There are several instances in "To William Shakespeare" where Jonson describes the deceased poet as somehow being raised, above, or higher than other people and things. This is fairly common in elegies, as heaven is generally thought of as being "up," but Jonson isn't talking about Shakespeare's afterlife in the religious sense. Here, the elevation imagery is used to symbolize Shakespeare's elevated status as compared to his literary peers and also the way in which he elevated the quality of the theater during his lifetime.
Line 12: We're first introduced to the concept of elevation in line 12, when Jonson clarifies that he is not writing a tongue-in-cheek kind of poem that sounds flattering but actually isn't. His goal is to "raise" Shakespeare, but there's a pun here, too. The word raze, which sounds the same even though it's spelled differently, means to destroy or flatten.
Line 15: Shakespeare is described as being "above" the criticism and ill fortune that occasionally befalls writers. This establishes a theme that will be continued through the rest of the poem, so keep your eyes and ears peeled for more.
Line 19: Jonson commands Shakespeare to "rise" in a drama-ridden tone appropriate for commanding someone to come back from the dead. Here, "rise" refers not only to Shakespeare's resurrection in the form of the First Folio but also his superiority to the other British authors named in the stanza.
Line 71: Jonson directly compares Shakespeare to a swan, flying gracefully along the banks of the Thames. Swans are a pretty loaded image, symbolically speaking, but we're going to unpack a couple of the potential angles Jonson might have been getting at here: (1) The Mute Swan of Europe is, as you might have guessed, a swan that is native to Europe that does not make any noise. Popular culture, however, theorized that the Mute Swan, upon dying, would sing beautifully for the first and only time in its life. This is where the phrase "swan song" comes from, but also a cool potential parallel for the now-dead Shakespeare and his swan song, the First Folio. (2) In classical mythology, which we know Jonson loves, the most famous swan comes from the story of Leda and the Swan (warning: this story ends with Zeus, disguised as a bird, raping the Queen of Sparta). Here, though, we think the swan's association with Apollo (a Greek god with whom Jonson has already compared Shakespeare) is more appropriate. Swans were basically the bird mascot of Apollo and are often depicted as pulling his chariot. (3) Swan was considered a luxury food item back in the days of Queen Elizabeth. You can find a recipe for baked swan here. Note: Shmoop doesn't actually think this is relative to the poem, but it's good information to have on hand in case you ever find yourself needing to make an early modern English feast.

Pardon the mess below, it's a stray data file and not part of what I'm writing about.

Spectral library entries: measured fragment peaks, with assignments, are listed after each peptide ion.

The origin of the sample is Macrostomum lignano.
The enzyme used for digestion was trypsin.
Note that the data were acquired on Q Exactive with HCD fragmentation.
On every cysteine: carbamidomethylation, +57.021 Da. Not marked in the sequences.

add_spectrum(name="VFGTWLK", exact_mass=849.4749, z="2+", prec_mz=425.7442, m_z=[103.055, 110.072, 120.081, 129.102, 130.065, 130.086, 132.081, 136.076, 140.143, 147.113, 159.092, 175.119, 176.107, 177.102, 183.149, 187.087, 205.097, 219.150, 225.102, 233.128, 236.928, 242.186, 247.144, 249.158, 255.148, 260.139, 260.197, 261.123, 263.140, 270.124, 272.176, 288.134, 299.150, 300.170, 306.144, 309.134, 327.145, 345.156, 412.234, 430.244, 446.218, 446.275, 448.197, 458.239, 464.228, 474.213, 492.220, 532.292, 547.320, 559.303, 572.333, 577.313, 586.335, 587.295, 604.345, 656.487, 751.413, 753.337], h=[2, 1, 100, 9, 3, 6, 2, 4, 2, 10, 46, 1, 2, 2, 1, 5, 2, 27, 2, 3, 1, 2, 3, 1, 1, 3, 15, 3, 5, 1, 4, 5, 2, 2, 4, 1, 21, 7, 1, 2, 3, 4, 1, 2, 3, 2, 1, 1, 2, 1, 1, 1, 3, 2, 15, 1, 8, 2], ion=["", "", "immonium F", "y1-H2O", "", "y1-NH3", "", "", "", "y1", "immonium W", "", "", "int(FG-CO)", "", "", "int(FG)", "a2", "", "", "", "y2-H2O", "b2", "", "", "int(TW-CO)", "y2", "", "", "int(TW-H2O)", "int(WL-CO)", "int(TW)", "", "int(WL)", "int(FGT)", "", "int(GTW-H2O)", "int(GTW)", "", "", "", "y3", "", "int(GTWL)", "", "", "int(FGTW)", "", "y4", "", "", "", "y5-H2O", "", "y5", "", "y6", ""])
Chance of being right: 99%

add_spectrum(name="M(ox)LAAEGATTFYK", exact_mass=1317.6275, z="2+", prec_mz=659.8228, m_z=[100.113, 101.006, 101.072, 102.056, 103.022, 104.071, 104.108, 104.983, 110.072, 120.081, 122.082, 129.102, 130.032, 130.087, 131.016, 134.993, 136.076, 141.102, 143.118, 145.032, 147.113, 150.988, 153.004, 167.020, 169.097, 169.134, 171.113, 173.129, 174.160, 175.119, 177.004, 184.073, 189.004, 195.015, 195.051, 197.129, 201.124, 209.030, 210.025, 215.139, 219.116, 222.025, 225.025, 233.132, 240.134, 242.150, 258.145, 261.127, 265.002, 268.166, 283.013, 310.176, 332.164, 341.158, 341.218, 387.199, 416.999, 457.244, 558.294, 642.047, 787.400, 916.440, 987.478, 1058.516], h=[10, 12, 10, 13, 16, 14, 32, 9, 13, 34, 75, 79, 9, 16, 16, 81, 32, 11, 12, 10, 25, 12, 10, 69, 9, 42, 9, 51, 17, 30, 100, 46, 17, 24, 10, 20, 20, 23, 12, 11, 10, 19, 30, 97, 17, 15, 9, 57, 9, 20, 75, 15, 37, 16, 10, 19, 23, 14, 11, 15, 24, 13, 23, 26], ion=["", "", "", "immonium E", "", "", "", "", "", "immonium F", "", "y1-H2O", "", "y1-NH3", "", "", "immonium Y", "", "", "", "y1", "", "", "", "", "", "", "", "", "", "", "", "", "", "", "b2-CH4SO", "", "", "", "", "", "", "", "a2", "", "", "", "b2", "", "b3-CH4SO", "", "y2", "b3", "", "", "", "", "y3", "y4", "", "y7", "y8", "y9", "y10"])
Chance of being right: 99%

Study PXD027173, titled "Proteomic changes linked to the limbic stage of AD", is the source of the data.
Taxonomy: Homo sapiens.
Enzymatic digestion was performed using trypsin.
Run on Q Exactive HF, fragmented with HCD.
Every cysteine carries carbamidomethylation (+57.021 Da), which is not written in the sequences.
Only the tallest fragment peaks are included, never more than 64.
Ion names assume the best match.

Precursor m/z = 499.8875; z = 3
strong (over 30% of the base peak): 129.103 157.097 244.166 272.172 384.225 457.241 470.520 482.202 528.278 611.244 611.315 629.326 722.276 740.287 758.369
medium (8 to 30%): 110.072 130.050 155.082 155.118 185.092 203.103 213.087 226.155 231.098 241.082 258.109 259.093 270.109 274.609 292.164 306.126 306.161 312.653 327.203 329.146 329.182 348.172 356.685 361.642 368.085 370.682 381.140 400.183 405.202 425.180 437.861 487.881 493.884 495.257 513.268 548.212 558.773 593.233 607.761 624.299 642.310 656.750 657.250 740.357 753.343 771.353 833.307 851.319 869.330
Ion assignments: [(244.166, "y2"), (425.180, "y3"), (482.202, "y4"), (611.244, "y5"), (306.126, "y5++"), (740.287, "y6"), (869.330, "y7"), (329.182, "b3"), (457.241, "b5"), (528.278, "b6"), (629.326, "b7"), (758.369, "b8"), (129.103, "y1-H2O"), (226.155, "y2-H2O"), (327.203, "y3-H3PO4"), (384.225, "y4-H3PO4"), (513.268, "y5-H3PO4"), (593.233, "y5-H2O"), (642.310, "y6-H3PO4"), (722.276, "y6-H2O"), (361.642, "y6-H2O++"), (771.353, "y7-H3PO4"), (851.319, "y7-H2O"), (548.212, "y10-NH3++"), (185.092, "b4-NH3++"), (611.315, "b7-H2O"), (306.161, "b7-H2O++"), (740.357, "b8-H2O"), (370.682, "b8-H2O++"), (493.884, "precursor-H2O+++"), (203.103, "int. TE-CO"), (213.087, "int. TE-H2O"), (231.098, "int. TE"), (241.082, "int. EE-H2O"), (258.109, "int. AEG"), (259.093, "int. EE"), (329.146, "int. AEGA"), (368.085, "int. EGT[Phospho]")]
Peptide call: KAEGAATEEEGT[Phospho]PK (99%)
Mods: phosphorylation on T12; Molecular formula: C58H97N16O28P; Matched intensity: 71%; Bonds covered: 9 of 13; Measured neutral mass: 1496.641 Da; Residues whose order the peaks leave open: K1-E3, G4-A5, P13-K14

Lines 75-76: Jonson gives Shakespeare the ultimate elevation boost and turns him into a star. This is a gesture that was often used by the classical poets, who thought that the stars were immortal.
Line 88: What goes up must come down, and Jonson seems to know this was the fate of the theater as well. His description of the stage as "drooping" after Shakespeare's death may just be a symbolic one, but Jonson was spot on: the next few years would see a rapid decline in the quality and output of the theater, ultimately culminating in it being temporarily outlawed by some rather entertainment-unfriendly Puritans.